While ‘Evil Dead 3: Army of Darkness might not be the most serious or factually correct film, it can teach us a thing or two about the importance of making information available at the point of use. If Ash had been able to check the accuracy of what he thought was the correct three-word incantation when he needed to (at the cursed graveyard), he wouldn’t have had to guess and accidentally resurrect an army of the dead. Back in the land of the living, when users aren’t able to find the instructions they need quickly and efficiently, they may resort to improvising, which can, depending on the product, have some dangerous consequences. My colleague, Matt Rus, wrote about this – the importance of making information available to users when and where they need it, not resurrecting an army of skeletons in a graveyard – in his blog ‘How to ensure your technical documentation works’

Blackadder: Armstrong Whitworth 4-Pounder

Moving to the classic British period comedy ‘Blackadder’, our next protagonist finds himself involved in a deadly duel with the Duke of Wellington. Fully expecting to fight with swords, Blackadder devises a cunning plan to escape, which is thwarted when the Duke insists on using cannons. Having no idea how to operate his Armstrong Whitworth 4-Pounder Cannonette, Blackadder is forced to hurriedly read the instruction manual as the Duke readies his shot. Unfortunately, thanks to the cannonette’s manual being overly descriptive and full of superfluous information, Blackadder is shot before he can figure out how to use it.

As you can probably guess, there are some rather serious issues with this manual. Most importantly, the crucial, and in this case life saving, information just could not be found when it was needed. This is made worse by the fact that most cannons, by their very purpose, tend to be used in very stressful circumstances, when clear, simple instructions are needed. Unfortunately for Blackadder, the manual contained overly long and irrelevant information that was very difficult to understand. A ‘Getting started’ section would have been really helpful in this scenario, tailored to those situations when you need to use a cannon in an emergency.

What this example shows us is that good technical writing needs to be written with the audience in mind – why, when, how, and where will the user will be accessing the information? For example, when trying to operate a cannon in a duel with a bloody-thirsty Duke, the last thing the user wants to do is to read through pages and pages of text to find the information they need – the information needs to be easy to access and easy to understand, even in the most challenging of circumstances. This very important point is examined in greater detail by my colleague Rachel Potts in her article ‘Why the Skill of Writing Well Matters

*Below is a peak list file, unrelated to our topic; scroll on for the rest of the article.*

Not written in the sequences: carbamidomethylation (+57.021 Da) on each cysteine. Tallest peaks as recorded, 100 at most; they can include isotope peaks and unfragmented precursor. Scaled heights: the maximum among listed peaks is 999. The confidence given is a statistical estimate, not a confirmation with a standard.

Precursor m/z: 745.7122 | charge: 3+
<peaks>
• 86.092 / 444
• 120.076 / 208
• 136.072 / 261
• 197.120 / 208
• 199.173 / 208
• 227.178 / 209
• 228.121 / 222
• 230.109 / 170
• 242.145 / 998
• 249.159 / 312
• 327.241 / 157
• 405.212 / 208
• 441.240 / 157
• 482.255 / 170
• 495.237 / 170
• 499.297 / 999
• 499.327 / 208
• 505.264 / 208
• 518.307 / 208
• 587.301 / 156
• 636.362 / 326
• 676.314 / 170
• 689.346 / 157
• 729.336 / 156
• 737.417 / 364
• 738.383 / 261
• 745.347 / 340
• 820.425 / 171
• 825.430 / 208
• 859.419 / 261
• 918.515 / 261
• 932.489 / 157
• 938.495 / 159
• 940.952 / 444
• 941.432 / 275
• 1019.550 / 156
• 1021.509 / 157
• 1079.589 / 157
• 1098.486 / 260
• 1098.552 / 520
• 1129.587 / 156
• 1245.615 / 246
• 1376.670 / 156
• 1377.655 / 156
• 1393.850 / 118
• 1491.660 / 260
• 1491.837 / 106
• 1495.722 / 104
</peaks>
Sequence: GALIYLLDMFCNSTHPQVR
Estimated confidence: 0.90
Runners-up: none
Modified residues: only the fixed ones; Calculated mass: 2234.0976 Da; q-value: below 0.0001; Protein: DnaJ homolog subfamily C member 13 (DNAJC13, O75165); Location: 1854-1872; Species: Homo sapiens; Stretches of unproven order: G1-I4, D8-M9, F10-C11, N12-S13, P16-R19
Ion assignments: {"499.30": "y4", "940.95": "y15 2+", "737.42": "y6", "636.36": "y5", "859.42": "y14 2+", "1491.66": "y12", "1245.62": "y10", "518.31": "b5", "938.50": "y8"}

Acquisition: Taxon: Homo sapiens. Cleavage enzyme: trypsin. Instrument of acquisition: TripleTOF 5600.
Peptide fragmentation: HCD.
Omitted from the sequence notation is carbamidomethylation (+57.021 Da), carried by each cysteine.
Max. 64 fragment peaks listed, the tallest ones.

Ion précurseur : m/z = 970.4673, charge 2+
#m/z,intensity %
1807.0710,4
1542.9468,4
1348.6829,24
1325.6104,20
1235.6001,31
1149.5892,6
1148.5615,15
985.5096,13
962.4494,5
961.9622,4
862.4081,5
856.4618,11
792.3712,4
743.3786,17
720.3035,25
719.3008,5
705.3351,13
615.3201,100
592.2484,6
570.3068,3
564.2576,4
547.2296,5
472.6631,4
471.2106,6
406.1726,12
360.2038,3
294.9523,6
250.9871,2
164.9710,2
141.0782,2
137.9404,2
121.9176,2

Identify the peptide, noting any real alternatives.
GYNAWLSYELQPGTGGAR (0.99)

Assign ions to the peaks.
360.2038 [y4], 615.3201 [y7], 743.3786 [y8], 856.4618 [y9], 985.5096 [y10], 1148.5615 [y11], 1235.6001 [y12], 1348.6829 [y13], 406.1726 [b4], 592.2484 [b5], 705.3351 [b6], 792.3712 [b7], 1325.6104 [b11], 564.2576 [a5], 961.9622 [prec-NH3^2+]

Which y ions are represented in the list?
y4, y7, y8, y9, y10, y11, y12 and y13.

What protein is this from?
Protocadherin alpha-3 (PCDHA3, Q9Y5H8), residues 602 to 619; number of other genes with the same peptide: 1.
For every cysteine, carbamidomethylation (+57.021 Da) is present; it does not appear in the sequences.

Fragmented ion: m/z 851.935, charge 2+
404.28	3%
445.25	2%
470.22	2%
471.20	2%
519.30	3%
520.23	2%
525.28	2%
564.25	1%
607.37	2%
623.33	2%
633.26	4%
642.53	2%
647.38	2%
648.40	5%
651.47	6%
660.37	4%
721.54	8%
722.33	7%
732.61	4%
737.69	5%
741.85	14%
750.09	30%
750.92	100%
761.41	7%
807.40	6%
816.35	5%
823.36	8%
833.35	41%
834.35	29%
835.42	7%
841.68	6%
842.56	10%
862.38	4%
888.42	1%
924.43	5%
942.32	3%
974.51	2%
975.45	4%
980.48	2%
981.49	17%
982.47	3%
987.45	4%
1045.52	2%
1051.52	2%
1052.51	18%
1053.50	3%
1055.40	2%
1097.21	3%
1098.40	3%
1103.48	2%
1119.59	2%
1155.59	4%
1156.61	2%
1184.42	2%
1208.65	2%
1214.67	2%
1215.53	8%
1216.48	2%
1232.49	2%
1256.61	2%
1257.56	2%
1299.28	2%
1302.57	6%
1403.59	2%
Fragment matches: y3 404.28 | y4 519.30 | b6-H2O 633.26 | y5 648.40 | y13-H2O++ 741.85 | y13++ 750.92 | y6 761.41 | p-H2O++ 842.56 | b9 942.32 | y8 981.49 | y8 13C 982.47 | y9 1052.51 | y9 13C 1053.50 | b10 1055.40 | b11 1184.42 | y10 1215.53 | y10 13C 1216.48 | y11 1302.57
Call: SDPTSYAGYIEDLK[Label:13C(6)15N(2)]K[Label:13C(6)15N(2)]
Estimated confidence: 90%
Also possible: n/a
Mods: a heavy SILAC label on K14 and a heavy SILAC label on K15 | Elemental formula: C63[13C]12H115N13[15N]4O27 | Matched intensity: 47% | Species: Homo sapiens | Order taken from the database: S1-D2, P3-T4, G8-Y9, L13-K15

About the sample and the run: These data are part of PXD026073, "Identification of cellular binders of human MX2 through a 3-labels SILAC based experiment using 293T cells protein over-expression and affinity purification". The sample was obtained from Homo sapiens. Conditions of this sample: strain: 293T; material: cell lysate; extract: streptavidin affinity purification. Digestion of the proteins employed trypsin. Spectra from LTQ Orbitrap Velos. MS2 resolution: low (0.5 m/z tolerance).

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But wait, it gets worse…

These are just some examples of bad technical writing we’ve encountered in popular film and TV over the past year. There are plenty more, such as Big Bang Theory’sterrible model helicopter instructions, which can’t be figured out by a physicist or an engineer, or The Young Onesepisode where the gang struggle to get a VHS player to work, only to discover they’ve been reading toaster instructions, or even James Bond’s blatant disregard for instruction manuals in ‘Die Another Day‘.

However, as bad as these fictional examples are, there are clear lessons technical writers can learn to improve their own technical writing. Making sure that you craft your documentation using clear language, structuring content so it can be easily accessed, making sure important instructions are available at point of use, and just generally writing with the user in mind, all helps to create documentation that is easy to use. It also means users are getting the most out of your products and services.

If you’d like to find out more about good examples of technical writing in film, you can read our blog using the links below. If you’d like to create some good technical documentation in real life, you should contact us to get in touch. And if you’d like to find out why the Evil Dead’ franchise is secretly a treatise on the perils of bad technical writing, maybe you, like me, need to get outside in the sunshine more often.

About the author

Danny Naylor profile pictureWorking as a Marketing Manager, Danny thrives on thinking up novel ways to reach customers, as well as creating and running campaigns over digital channels. Away from the office, Danny relaxes by obsessing over films and music, annoying his neighbors with his guitar collection and shouting at the England rugby team.